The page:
It was surprising yet frustrating to discover that the physical folder was given a much longer title than "Patents", displayed in the finding aid. It specifically named Drs. Hurley and Wier! (I don't blame anyone for that; no one could expect the details on a very long label to be a key piece of information in a future search.) Thus, hundreds of documents have been hidden away for years, decades even, unknown to any PTRC representative or patent librarian, given the lack of recognition and exclusion from the institutional repository, Rice Digital Scholarship Archive.  

Here, at long last, was the evidence that could solve the patent mystery, and answer the big question of assignee/ownership and Rice's involvement.

The answer lay in the earliest correspondence document. Yes, the patented inventions were based on research performed at Rice, for Rice scholarship. And yes, the patents were gifted to Rice by Wier and Hurley.

It's a case of both being true. Dr. Hurley started his research into electrodeposition of aluminum while employed by Rice; evidently he was unable to actively pursue it until Wier became his graduate student lab assistant. When Hurley left for Reed, Wier took over the project entirely. As noted in a previous post, this formed his thesis dissertation

Young Thomas Wier, 1940
An equally young Thomas Wier, from the 1940 Campanile

In August 1943, Dr. Hurley wrote to Harry Hanszen. He suggested that their research on the electrodeposition of aluminum may have some commercial value, and proposed that patents for the process should be sought and ownership assigned to Rice. Unlike today, Rice did not seek out formal ownership of intellectual property.

Highlights of the very long missive include: 

"My own attitude (and Wier's also, I believe) is that as an alumnus of Rice--a recipient of its educational training and the advantage of its scientific facilities--the Institute can rightly be said to possess some interest in this process."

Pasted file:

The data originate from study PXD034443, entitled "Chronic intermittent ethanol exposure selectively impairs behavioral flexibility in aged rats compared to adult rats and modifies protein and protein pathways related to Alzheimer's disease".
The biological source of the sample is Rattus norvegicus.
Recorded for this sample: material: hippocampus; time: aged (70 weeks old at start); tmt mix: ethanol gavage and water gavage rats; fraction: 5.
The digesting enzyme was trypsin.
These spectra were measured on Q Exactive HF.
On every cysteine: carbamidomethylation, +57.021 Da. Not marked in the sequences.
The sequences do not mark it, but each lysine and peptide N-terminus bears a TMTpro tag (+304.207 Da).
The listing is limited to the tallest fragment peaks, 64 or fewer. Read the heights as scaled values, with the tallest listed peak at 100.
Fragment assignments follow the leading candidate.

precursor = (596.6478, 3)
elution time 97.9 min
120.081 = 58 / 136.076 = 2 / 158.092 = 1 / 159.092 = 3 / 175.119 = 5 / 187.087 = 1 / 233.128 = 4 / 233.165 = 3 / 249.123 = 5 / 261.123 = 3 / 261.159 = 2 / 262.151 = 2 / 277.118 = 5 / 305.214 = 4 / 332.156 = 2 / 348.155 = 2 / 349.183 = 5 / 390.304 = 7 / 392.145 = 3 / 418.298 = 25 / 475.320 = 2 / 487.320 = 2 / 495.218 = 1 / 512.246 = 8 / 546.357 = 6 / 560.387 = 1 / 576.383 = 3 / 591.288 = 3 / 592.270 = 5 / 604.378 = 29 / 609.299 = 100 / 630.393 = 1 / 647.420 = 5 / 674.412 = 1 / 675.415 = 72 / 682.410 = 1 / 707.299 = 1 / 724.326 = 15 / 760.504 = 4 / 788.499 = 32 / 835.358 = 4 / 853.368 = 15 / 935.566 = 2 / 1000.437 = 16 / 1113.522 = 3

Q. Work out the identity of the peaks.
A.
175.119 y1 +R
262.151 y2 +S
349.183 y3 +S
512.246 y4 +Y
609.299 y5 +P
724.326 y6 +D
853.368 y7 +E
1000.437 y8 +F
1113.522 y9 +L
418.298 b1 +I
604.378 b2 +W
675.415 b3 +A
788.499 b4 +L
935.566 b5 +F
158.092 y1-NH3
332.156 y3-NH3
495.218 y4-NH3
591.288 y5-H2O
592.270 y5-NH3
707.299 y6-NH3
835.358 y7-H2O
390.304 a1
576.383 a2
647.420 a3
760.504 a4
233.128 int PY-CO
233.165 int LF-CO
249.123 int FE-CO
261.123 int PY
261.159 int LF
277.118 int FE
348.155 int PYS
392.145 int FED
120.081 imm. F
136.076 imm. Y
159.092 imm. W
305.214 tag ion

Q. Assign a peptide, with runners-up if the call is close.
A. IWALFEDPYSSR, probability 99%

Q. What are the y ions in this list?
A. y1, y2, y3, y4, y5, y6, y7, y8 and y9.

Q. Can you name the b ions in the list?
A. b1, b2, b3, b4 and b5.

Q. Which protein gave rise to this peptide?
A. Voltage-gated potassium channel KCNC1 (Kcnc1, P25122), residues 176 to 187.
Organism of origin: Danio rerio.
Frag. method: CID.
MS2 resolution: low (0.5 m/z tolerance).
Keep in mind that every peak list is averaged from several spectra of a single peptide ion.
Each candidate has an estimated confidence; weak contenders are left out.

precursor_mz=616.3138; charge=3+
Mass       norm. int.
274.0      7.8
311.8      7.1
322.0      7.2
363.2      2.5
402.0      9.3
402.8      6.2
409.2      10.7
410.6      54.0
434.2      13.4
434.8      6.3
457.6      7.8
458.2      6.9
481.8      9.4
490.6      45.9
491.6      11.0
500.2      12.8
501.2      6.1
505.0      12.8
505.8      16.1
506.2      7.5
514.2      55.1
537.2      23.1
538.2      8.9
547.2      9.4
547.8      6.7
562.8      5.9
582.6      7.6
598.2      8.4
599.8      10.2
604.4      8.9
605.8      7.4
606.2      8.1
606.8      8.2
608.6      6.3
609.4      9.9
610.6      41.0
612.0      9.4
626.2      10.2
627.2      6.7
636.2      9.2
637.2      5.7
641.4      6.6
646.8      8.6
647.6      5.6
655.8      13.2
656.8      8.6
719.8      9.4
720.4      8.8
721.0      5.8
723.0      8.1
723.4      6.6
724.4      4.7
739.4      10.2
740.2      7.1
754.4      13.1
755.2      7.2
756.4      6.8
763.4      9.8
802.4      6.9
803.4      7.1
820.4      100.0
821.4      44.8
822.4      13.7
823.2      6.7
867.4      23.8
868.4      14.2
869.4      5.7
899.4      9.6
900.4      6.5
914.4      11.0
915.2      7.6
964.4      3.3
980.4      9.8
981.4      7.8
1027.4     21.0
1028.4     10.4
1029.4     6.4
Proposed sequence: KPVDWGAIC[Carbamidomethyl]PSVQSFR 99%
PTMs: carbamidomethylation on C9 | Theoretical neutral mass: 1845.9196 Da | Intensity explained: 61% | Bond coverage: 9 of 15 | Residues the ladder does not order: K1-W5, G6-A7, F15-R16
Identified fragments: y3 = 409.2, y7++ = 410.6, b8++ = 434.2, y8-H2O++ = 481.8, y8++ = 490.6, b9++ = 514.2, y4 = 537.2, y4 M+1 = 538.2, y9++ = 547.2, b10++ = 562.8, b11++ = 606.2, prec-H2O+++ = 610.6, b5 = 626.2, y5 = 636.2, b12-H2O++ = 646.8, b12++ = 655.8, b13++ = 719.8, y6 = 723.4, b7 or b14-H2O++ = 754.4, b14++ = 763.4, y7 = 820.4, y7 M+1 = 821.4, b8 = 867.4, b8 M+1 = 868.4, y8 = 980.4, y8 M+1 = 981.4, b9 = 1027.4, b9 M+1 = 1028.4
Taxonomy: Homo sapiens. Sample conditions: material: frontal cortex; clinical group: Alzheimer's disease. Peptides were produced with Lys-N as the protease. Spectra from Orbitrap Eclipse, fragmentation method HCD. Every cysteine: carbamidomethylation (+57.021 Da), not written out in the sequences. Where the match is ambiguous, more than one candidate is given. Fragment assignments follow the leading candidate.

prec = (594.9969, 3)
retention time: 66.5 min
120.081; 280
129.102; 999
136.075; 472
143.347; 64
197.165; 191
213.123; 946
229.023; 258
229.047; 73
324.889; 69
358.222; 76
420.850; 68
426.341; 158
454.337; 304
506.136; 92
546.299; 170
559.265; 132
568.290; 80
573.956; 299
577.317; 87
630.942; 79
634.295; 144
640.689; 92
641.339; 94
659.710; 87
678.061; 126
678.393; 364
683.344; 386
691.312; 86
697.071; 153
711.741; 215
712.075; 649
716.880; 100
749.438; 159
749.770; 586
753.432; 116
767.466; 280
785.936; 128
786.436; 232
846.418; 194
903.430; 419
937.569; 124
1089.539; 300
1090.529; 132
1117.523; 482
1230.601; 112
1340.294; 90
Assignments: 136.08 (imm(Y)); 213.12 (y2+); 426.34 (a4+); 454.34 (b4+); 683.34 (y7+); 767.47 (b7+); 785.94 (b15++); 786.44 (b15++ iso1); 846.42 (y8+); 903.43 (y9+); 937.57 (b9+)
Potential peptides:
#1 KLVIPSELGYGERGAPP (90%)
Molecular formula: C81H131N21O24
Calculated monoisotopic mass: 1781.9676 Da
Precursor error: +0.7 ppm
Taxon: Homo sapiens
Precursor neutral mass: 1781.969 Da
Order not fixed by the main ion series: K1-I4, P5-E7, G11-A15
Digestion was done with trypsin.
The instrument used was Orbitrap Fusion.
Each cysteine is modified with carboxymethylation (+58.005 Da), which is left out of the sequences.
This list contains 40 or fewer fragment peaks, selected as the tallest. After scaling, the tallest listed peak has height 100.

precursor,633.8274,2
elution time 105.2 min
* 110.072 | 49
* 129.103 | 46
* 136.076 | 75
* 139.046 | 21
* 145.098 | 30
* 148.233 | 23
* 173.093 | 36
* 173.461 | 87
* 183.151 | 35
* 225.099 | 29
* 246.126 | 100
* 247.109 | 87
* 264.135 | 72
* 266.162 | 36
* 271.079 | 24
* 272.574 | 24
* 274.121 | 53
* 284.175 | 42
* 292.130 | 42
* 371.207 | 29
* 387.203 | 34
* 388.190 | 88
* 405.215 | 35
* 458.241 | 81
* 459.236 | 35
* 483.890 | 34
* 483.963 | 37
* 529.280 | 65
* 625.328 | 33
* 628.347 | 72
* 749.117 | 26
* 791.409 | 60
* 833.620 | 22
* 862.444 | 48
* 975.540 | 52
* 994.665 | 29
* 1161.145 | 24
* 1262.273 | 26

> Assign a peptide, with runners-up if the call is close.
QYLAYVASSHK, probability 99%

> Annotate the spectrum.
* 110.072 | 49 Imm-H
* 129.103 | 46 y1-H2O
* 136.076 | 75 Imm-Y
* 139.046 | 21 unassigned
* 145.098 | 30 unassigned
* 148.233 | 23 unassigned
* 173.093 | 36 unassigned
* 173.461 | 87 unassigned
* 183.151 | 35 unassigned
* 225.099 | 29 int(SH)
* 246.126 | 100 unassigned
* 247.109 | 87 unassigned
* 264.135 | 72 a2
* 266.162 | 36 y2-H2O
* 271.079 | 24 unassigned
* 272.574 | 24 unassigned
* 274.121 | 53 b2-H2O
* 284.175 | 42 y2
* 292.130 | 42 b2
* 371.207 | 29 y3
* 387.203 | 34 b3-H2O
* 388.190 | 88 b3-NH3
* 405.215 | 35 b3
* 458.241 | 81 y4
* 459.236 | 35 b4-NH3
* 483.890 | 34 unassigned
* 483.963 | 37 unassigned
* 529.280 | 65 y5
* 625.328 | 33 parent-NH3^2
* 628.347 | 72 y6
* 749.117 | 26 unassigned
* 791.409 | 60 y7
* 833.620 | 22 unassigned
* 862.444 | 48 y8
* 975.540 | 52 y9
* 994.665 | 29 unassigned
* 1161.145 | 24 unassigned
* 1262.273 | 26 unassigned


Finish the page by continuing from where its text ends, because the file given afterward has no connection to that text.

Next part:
"As you probably know, several universities have in recent years administered patents assigned to them with great success."

"For my own part, I can say that my principal interest lies in obtaining the recognition which may derive from the publication of this work, for I have cast my lot with the universities and colleges and am anxious too attain to success as a teacher, researcher, or administrator. Should the process prove to be of value,  it is my desire that the Institute should receive the greater part of any income deriving therefrom."

 

Dr. Hurley's letter to Hanszen.
Dr. Hurley's letter to Hanszen.

To read the whole letter (which I recommend, as Hurley crafts a better narrative than I), click here.

In celebration of solving this mystery, I've officially added the three patents to Rice's Digital Scholarship Archive, rectifying their previous omission. Check out Electrodeposition of Aluminum: US 2446350A, US 2446349A, and US 2446331A.

But the tale of Rice's first foray into patent ownership hardly ends there!

The documents revealed many other stories, some to be told another day; look forward to future posts on the saga behind obtaining the patents, the earliest attempts to develop a concrete intellectual property policy, and hopefully the Reed College perspective, once access to their full archives is restored.

Tuesday, September 6, 2022

Robert Floyd Curl, Jr., Assistant Professor (Chemistry)

Bonus post!

The promised finale on Rice's first patent is coming, but in the meantime, allow me to share a document I found, related to the post in honor of Dr. Robert Curl's memory: an application for a grant from when he was 25. Dr. Curl was only an assistant professor at the time, just hired by Rice that same year (1958), but already starting on research that would define the majority of his career (and his patents!)